It’s been a long time (5 years!) since I last blogged about listening to audiobooks while running. Since then, I’ve made some new discoveries about audiobooks.
First, if you are a fan of “The Princess Bride” (and come on, who isn’t?), then you would really love the audiobook version of Cary Elwes’ As You Wish. This was the lead actor’s memoir of his time on the set of the movie production. What’s so neat about the audiobook is not only does he narrate it himself (in his “everything is under control” British accent), but the parts of the book that are quotes from co-stars, the screenwriter, or the director narrated by those people. It’s like being at a cocktail party with the cast of the movie!
Second, five years ago, I had come across the original radio dramatizations of the original “Star Wars” trilogy and enjoyed the immersive experience. Mark Hamill (Luke) and Anthony Daniels (C3PO) even voiced their own roles. Recently, I discovered that there are more of these dramatizations. William Gibson, author of the first cyberpunk novel Neuromancer, wrote a screenplay for a sequel to “Aliens” 30 years ago but it was never used. Audible commissioned an audio dramatization based on a version of that screenplay and even got Michael Biehn (Corporal Hicks) and Lance Henriksen (Bishop) to reprise their roles.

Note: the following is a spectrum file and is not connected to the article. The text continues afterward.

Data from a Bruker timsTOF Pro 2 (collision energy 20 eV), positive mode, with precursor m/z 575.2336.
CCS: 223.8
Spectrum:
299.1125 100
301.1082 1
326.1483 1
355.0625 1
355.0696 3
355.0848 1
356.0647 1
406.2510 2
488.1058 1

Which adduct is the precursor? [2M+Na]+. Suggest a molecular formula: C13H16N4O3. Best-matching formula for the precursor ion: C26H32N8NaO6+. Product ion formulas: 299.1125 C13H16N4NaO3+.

Unlike a regular audiobook, in which a talented narrator might change the voice for each character but still reads every word in the printed text, an audio dramatization relies on dialogue and sound effects to convey the plot. In the case of Alien III, you can hear machinery hum, power mechs clank on the deck, alarms blare, and disgusting goo ooze. And, of course, screams. Maybe in space no one can hear you scream, but I heard plenty of it inside the space stations…
At just over 2 hours, this dramatization is very much like listening to a movie. It makes for a perfect running companion, and might even make you run just a little bit more to keep listening.
I also discovered that there were two X-Files dramatizations that were produced in 2017, and both managed to secure the two lead actors (David Duchovny and Gillian Anderson) as well as most of the regular recurring actors who played Cigarette Smoking Man, Assistant Director Skinner, and the Lone Gunmen trio. Duchovny and Anderson really slide right back into their roles as if they’d never stopped, and the stories aren’t too bad — at least, for the first one. I haven’t listened to the second one yet.
These dramatizations are really great for listening to while running. I mean, unless you are on a treadmill, you can’t watch a movie or a TV show while running. What works well with the dramatizations is that you don’t have to concentrate as much to figure out what’s going on, because your mind processes the background sounds more directly than it does narration.
Audible periodically has deals, like first three months for $6.95/month, so if you are interested in checking out some of these dramatizations, you should look for that deal.